Archive for October, 2015

Exploring a future without textbooks

Let us imagine a future. In this future, textbooks have been removed for students. The only people that have to use them are teachers.

This has solved many problems.

No longer do children have to carry heavy bags to school.

It discourages rote learning from a single source.

It forces certain habits of learning to be acquired by students. Students now have to pay attention in class and personalize their class notes. They have to be able to find content from different sources, including their own fellow students and peers. They have to start asking questions and being more engaged in class because there isn’t a fallback authorised expert true source.

Teachers on the other hand, can no longer rely on the textbook being available to students at home. They must choose other means to educate them. For this they have to provide alternate means or references that can act as starting points. They have a greater responsibility to ensure that students actually learn.

Publishers are forced to get creative because their staple business has just been disrupted. They start pushing resources in small chunks,  creating libraries online and offline. In general, books that students decide brings more value to them, if used at all, actually will get consumed.

This has also created many change issues. Teachers and students have to find new ways to negotiate the syllabus. They no longer have the comfort of a set collection of text and images to build a common experience around. It forces them to be innovative, exploratory and collaborative, skills that were in short supply earlier. Parents don’t have a single frame of reference either. To get around it, some teachers have started subverting the system by pointing the students, unofficially, back to the textbooks.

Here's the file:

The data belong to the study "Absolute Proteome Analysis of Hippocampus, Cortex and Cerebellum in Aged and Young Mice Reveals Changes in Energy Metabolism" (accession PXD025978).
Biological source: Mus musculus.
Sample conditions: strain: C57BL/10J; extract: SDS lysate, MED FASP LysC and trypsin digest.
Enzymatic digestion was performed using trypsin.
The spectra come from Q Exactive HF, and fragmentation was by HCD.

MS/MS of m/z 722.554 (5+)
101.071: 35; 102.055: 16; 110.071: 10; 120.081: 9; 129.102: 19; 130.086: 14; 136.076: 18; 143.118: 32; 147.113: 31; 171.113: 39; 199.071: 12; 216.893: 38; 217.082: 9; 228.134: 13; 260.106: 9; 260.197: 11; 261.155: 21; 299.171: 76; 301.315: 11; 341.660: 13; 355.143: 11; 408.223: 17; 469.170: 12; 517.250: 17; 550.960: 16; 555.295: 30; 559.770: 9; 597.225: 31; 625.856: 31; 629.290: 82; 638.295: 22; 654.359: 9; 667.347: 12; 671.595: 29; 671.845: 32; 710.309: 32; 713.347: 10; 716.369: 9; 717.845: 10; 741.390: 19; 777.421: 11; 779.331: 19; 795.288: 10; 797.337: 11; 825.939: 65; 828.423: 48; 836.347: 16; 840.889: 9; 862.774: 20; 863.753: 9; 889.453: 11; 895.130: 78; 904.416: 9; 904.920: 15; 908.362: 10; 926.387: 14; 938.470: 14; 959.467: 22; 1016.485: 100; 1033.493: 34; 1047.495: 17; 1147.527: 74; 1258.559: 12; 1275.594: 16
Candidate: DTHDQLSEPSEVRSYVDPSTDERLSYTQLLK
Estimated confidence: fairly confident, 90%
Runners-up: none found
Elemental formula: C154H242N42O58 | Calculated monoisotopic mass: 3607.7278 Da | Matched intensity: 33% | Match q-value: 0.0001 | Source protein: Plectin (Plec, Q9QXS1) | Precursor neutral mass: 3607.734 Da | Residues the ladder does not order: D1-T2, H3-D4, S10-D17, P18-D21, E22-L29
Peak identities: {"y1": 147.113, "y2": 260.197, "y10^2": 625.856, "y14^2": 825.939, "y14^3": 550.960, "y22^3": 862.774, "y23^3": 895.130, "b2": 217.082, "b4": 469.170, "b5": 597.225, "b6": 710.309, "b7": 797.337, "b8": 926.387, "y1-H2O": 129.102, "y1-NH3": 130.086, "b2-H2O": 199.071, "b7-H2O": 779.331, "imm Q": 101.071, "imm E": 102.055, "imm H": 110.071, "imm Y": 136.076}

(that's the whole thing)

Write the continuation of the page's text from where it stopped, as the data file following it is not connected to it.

There is absolute chaos in the beginning as everyone in unprepared to learn. As days go by, people find ways to adjust and adapt. Some figure alternatives that perpetuate the old system while many others try out the new modes.

What if such a future was here?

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India’s MOOC strategy is turning into the ephemeral. From the initial heady days of EdX to fragmentation between the IITs, to not so secret ambitions of ‘make in India’, first with CDAC and now it seems a more formal platform development agenda, MOOCs seem to be a buzzword that is losing steam because of both policy/execution lapses and a fast emerging online courses and certification (with/without credit) paradigm that is ‘nano-tizing’ the world right now.

Both the paralysis of Indian EdTech and the subsumption of MOOCs into the old paradigm of elearning, are leading to a situation where a cutting edge learning paradigm that could benefit us immeasurably, is being laid to waste.

Of course, another way to look at it is that it is a good delay, perhaps one that will give pause enough to expose the chinks in the new non-connectivist xMOOCs. But I know that our delays will give us more time to fail rather than succeed.

In the seven years since MOOCs first emerged (CCK08), India has had lesser to do with EdTech than ever before. The sad fact is that a revolution in online teaching and learning with a maximal potential for India, has gone unheeded.

The MOOCs as originally envisioned, meant questioning the existing paradigm from the perspective of a digital age, scale and effectiveness. Rather than treating the Internet as a broadcast mechanism, Connectivism looks at learning as a process of making certain connections and knowledge as a distributed network. It meant that,  at a personal level, we would get equipped with how to teach and learn in a digital, social world, not in archaic environments of school and class.

My tryst with MOOCs is certainly not India’s tryst. Perhaps it is never to be.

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